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Community-based program improves health care for new mothers

Award-winning program improves health care for new mothers
A community-based program called extending Maternal Care After Pregnancy (eMCAP) is operated through a partnership between UT Southwestern Medical Center and Parkland Health. Credit: UT Southwestern

Women with chronic hypertension and diabetes who were enrolled in an award-winning program for 12 months after childbirth were more likely to keep follow-up health care visits, which in turn led to improved care, according to initial findings of the program published in The Joint Commission Journal on Quality and Patient Safety.

The community-based program called extending Maternal Care After Pregnancy (eMCAP) is operated through a partnership between UT Southwestern Medical Center and Parkland Health. It addresses and access to care for mothers who gave birth at Parkland Memorial Hospital, which has one of the highest delivery rates in the country.

"The represents a critical opportunity to understand and improve short- and by serving as a window to future health," said David B. Nelson, M.D., Associate Professor of Obstetrics and Gynecology, Division Chief of Maternal-Fetal Medicine at UT Southwestern, Medical Director of Maternal-Fetal Medicine at Parkland Health, and corresponding author of the study.

"The eMCAP program centers on health equity and has demonstrated improvement in attendance and quality of postpartum care for women living in underserved areas."

The U.S. has the highest maternal mortality rate of any developed nation, and non-Hispanic Black women are three times more likely to die during and after pregnancy than white women. More than half of the pregnancy-related deaths in the country occur in the 12 months following birth, according to the Centers for Disease Control and Prevention. Among the reasons cited are a lack of access to care, a missed or delayed diagnosis, and a failure to recognize warning signs.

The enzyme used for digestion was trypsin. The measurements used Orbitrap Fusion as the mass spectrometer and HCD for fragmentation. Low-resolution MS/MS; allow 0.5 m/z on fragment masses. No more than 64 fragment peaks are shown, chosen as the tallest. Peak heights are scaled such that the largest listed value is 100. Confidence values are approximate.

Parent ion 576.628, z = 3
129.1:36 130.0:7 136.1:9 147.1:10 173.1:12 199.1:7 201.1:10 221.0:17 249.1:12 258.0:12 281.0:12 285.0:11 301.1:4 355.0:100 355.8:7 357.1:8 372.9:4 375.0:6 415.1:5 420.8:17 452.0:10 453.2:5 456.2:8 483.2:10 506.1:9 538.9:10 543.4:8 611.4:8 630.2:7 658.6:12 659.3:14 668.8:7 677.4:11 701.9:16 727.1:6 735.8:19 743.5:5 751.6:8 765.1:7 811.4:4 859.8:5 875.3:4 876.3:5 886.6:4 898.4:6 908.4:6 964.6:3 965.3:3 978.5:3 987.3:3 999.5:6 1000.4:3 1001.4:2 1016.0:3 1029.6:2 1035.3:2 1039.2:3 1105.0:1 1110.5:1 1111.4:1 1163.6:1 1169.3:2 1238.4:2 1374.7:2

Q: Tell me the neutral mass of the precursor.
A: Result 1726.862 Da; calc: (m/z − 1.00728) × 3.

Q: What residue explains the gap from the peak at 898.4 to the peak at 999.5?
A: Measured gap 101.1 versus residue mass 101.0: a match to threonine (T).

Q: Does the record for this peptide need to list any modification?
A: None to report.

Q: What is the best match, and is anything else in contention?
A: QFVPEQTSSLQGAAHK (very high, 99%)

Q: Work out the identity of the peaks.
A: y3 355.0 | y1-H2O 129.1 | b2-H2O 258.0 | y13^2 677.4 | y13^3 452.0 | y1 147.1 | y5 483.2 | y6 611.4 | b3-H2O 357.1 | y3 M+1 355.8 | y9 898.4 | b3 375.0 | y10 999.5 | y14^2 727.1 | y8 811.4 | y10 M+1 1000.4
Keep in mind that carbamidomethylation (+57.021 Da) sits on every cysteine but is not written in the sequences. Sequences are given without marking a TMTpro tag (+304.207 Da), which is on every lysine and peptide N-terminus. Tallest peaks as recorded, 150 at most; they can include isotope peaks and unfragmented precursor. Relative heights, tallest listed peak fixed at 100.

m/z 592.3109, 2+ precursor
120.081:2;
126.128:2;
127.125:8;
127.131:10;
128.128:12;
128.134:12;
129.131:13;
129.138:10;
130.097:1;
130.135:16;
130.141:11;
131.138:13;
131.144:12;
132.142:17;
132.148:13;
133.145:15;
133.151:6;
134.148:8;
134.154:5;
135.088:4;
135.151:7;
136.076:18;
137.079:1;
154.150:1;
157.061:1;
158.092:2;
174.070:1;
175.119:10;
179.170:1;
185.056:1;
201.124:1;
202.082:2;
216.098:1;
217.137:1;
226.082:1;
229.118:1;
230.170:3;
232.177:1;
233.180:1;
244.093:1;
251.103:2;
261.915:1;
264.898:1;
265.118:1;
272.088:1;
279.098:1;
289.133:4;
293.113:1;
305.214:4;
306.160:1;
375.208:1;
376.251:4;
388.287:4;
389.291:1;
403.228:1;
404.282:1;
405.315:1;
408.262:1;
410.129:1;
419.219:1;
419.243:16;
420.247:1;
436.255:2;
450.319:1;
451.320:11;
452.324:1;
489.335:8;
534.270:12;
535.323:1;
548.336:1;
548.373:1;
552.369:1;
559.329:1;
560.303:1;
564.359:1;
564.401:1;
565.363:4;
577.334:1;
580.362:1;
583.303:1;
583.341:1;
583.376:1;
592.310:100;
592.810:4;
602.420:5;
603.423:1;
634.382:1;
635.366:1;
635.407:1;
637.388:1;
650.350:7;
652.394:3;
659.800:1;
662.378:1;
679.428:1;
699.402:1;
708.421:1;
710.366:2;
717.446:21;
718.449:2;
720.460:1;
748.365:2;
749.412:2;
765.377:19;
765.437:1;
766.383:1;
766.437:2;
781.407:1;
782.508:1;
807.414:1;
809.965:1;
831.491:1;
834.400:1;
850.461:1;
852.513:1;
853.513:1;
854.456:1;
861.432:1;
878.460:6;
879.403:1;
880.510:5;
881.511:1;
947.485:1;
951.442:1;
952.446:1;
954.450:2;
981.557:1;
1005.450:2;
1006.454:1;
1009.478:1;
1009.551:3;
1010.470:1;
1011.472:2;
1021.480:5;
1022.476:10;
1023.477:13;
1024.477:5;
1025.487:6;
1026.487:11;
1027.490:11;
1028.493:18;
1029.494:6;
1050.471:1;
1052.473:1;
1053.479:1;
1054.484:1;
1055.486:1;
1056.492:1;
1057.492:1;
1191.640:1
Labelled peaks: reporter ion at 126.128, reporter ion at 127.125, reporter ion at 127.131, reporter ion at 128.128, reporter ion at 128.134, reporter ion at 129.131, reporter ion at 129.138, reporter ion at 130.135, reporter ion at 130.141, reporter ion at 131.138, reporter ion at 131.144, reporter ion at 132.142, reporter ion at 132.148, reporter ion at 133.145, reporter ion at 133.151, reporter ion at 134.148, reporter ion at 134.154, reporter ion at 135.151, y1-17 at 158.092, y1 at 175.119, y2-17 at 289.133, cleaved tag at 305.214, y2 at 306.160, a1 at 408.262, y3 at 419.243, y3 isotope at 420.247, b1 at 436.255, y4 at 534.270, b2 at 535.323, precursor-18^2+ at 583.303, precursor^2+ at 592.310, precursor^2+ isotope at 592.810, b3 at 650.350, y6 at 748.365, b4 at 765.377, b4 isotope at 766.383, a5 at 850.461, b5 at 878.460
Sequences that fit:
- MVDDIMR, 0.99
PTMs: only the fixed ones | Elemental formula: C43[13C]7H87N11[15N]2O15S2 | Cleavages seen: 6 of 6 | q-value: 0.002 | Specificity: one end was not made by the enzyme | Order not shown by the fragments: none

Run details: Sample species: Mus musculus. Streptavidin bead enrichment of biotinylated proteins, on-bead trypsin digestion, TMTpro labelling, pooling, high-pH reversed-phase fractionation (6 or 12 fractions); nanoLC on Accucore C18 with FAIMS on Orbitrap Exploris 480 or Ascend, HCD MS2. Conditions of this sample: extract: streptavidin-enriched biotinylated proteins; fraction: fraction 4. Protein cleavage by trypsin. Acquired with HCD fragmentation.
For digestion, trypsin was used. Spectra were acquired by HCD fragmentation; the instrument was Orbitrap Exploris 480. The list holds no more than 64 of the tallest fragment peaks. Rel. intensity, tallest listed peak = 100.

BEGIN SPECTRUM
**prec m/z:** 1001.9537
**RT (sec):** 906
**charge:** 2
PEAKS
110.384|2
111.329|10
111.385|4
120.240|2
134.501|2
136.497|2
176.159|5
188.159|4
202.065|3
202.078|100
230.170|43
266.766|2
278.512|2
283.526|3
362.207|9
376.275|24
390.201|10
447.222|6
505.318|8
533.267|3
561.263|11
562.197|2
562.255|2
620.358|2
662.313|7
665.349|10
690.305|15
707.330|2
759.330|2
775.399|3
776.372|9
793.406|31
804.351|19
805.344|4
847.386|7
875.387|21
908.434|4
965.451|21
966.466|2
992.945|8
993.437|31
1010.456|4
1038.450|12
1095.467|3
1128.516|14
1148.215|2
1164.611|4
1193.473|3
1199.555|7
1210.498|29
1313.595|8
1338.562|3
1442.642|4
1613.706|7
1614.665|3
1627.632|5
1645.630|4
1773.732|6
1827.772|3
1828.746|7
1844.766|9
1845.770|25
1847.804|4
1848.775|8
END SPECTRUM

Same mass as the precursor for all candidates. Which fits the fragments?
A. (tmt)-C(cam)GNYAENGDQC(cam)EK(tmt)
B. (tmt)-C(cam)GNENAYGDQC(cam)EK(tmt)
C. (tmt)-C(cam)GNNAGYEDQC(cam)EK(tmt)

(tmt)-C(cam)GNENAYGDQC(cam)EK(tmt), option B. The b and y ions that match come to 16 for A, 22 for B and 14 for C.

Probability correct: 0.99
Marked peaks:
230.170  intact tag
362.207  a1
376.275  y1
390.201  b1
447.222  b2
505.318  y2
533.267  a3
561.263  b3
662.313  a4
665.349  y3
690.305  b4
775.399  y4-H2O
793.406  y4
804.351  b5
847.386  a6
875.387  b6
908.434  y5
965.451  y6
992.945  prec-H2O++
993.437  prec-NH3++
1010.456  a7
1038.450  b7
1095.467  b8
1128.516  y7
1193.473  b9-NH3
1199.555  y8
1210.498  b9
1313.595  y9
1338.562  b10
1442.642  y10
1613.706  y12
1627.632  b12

Since its inception in October 2020, the eMCAP program has helped more than 3,000 women in southern Dallas County, many of whom had and diabetes mellitus.

The study compared mothers from Parkland with others living outside the target region who were provided standard-of-care referrals to primary care services. Follow-up postpartum attendance for women enrolled in eMCAP was significantly better than the control group. Patients with hypertension, for instance, were seen more often at two weeks, one month, three months, six months, nine months, and 12 months compared with those not in the program. Those with had significantly better follow-up at two weeks, one month, and three months compared with those not in the program.

In addition, patients in eMCAP with abnormal mental health screenings were successfully referred for and completed sessions with licensed mental health counselors, according to UTSW.

The program includes advanced practice providers, community health workers, virtual visits, and a mobile health unit deployed to address health concerns. The eMCAP program also utilizes patient feedback; culturally appropriate services, which include using the patient's preferred language; linked electronic data; and features related to social determinants of health to improve outcomes.

"Given the high rates of maternal morbidity and mortality, it is critical to identify strategies to improve health outcomes—especially in the postpartum period, which is the time of highest risk," said Catherine Spong, M.D., Chair and Professor of Obstetrics and Gynecology at UT Southwestern. "The eMCAP program demonstrates that improving health outcomes, even in those with the greatest need, is achievable."

In late 2022, the Department of Health and Human Services recognized eMCAP as one of 25 winners of Phase 1 of the HHS Racial Equity in Postpartum Care Challenge Award. The Joint Commission and National Quality Forum also cited the program's effectiveness with a 2022 John M. Eisenberg Award, which honors major achievements by individuals and organizations to improve and health care quality.

More information: David B. Nelson et al, Extending Maternal Care After Pregnancy: An Initiative to Address Health Care Disparities and Enhance Access to Care After Delivery, The Joint Commission Journal on Quality and Patient Safety (2023). DOI: 10.1016/j.jcjq.2023.02.003

Citation: Community-based program improves health care for new mothers (2023, April 20) retrieved 22 February 2024 from https://medicalxpress.com/news/2023-04-community-based-health-mothers.html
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